Exit Interview: Josh Scogin on the life, death and accomplishments of The Chariot

August 26, 2013 by Jason Pettigrew

Exit Interview: Josh Scogin on the life, death and accomplishments of The Chariot

Last week, blistering metalcore deconstructionists the Chariot made the decision to disband. The fearless Atlanta-based outfit brought power, noise and a great sense of arbitrary randomness over the course of five albums, 10 years and a fiery stint on this year’s Warped Tour. Fans will have one last chance to experience the band’s mania when the Chariot embark on their farewell tour with Glass Cloud, Rebuker, Birds In Row and To The Wind beginning Oct. 10 in Columbia, South Carolina.

In this exclusive interview, Jason Pettigrew speaks with frontman Josh Scogin about the band’s decisions, accomplishments and why Glass Cloud can get their ass handed to them in dodge ball.

I know it’s been 10 years, but really, it felt like the Chariot were just getting started. What happened?
JOSH SCOGIN: Nothing happened in the sense of… [Pauses.] I don’t know: I guess everyone wants to hear a really gnarly story, but sometimes you just feel like, “Man, this is the right time.” There’s never a convenient time—well, I guess there is a convenient time, but it’s a place that no artist wants to find themselves. There’s never a convenient time where it’s like, “Oh, there are no tour offers, no tours lined up [and] there’s nobody wanting another record,” you know what I mean? At the end of the day, it just felt like the right time.

We were on Warped Tour having a blast, and we got to discuss some things in the band. I hate the imagery of “rest in peace” and the imagery of dying, and I like the idea of maybe it’s more like crossing the finish line. It’s more like we’re hanging our hats up exactly when we want to before it’s too late and everyone’s like, “Oh man, they should have done that, like, four years ago.” I feel like the Chariot were never supposed to outstay our welcome. We got to do Soundwave at the beginning of this year in Australia, and we got to do Warped Tour this year. Warped Tour has been something we’ve been trying [to do] for the entirety of our band, and we just felt like what a great time to step away. There’s a difference between standing on top of that mountain looking over and being like, “What a great time to cross that finish line.”

Or maybe just the friendships were done. Like the idea of “If I have to be in the van with you for one more day I am going to stab you in the throat.”
Exactly. We’re all best friends still. Hopefully that video we posted helps portray that. We wanted it to somehow feel not so [much like] this was forced upon us by circumstance, hating each other or anything like that. It’s much more of an accomplishment, and I felt like, to me, 10 years is the perfect time to be like, “Hey, we did what we came to do,” and I felt like we’ve done that. As far as getting into the business side of [the band], contract-wise we were free agents again, and we were shopping around new labels. We were like, “You know what, the moment we sign anything or do anything, that’s going to be another couple of things.” Everything kind of lined up. I feel like I’ve sort of lived my whole life based on my gut instinct and what I felt [was] my path and what I was supposed to do, and I feel like every one of us feels the same way.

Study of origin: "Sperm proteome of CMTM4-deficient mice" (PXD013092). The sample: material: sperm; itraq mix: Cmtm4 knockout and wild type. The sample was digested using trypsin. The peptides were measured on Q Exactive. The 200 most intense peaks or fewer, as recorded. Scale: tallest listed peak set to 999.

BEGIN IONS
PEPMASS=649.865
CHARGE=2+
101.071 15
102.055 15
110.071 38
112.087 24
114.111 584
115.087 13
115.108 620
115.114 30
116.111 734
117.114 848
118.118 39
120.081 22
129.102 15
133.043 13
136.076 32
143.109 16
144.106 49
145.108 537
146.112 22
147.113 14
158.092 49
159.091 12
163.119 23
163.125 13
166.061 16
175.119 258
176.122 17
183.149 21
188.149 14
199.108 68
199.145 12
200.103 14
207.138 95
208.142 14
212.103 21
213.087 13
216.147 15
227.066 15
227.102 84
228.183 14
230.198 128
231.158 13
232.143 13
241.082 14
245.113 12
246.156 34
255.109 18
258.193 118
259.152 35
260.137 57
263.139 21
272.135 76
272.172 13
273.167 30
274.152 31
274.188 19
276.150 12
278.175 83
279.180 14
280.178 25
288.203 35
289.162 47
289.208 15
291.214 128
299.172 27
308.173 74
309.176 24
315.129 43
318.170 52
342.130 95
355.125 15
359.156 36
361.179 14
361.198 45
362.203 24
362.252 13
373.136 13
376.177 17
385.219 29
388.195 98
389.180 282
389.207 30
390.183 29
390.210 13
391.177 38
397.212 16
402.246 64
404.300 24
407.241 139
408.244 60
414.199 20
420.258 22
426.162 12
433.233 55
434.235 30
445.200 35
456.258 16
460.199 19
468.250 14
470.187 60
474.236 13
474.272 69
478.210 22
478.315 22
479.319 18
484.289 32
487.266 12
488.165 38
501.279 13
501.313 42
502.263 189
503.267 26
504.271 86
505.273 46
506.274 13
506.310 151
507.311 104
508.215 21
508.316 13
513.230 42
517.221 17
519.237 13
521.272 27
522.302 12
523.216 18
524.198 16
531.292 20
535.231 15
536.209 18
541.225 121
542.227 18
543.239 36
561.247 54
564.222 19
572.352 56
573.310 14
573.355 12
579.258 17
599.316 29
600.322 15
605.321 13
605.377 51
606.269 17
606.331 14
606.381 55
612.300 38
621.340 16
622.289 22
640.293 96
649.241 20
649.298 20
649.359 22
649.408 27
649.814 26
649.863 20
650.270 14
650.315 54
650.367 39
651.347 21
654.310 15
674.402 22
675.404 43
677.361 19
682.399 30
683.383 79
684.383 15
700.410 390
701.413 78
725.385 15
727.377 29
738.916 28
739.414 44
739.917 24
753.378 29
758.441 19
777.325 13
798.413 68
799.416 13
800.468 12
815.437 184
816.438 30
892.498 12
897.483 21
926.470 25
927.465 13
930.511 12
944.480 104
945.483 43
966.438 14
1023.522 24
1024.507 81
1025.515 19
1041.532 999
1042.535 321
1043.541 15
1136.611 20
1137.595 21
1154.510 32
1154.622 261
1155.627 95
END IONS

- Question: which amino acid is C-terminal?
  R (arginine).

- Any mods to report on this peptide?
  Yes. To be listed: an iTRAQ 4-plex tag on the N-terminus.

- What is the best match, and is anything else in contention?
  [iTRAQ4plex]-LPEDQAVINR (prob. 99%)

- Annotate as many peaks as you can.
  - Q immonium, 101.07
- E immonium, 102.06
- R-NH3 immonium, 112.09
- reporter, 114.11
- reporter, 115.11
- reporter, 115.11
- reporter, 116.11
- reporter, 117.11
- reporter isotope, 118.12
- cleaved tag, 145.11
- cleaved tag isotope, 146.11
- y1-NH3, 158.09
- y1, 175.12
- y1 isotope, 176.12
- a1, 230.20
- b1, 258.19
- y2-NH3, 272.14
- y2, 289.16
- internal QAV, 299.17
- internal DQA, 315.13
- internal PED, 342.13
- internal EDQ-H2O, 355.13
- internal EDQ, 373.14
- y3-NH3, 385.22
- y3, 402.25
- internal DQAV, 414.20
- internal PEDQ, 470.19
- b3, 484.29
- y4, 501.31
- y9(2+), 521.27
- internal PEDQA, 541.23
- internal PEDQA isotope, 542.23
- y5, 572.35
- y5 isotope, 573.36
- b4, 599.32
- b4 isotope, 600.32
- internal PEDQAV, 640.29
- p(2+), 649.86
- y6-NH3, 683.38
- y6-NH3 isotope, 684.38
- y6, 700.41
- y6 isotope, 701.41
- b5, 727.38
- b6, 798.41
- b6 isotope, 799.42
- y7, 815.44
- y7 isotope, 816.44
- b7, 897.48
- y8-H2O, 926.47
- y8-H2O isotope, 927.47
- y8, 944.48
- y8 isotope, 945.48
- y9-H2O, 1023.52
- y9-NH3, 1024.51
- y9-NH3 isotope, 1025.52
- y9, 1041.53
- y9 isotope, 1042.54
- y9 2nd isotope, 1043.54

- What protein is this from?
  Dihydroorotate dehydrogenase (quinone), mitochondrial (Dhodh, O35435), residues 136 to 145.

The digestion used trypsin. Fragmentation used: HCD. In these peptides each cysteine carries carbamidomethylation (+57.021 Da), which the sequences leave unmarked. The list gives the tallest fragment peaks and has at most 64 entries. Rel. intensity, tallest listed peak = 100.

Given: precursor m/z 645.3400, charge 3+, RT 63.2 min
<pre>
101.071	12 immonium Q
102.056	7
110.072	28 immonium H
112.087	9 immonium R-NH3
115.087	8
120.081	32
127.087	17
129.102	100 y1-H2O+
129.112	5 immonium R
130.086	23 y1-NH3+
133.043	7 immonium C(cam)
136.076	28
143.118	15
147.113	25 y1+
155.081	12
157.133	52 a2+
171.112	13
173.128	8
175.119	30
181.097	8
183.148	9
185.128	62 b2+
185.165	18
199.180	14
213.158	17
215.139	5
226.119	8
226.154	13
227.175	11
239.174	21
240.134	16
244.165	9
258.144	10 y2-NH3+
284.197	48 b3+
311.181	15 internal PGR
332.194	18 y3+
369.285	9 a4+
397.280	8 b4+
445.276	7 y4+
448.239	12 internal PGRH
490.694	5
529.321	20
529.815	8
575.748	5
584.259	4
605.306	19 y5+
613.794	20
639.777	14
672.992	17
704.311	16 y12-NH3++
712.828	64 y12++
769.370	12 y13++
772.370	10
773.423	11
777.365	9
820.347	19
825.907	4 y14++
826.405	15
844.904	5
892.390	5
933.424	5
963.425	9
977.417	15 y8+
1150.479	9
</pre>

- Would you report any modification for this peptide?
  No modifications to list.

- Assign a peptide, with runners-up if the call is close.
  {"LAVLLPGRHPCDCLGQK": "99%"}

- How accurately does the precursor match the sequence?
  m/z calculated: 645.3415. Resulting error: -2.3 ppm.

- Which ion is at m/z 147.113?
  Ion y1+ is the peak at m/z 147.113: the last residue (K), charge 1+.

As far as the band being immersed into the communities of hardcore, metalcore and even the designation of Christian faith, did you experience backlash? The Chariot never played by any implied hardcore/Christian metalcore rulebook, so it would seem that some folks would deem you “too weird” or “not real.”
It wasn’t anything that was big enough for us to ever really wrap our heads around. It wasn’t like “everybody hates this,” but there were definitely the times where—and I take this as a compliment—a lot of times people will be like, “Honestly, the first time I heard it, I hated it, and three years later I love it, and now I can’t get enough of it.” That’s a very interesting compliment to me. I’m a fan of things that take an acquired taste. In the very beginning, we just didn’t fit in [to a scene]. “They should do this. Why is the frontman not doing mosh calls? Why is he not telling everybody to kill each other?” I never did mosh calls, and I never told people to beat each other up. Because as a person who loves music, and loves to be in the audience and watch bands, I never appreciated that myself. I always just enjoyed watching the band: Just because I’m not moshing, doesn’t mean I don’t like your band. I love your band: I love it so much, I just want to watch. There were a lot of times we would tour with bands who would call us out on that. Other bands would be like, “You just never say stuff like that.” It’s not really my personality first of all, and second of all, you can do what you want to do. I don’t care if… Well, in fact, I don’t want you to beat each other up. I don’t care if you jump around.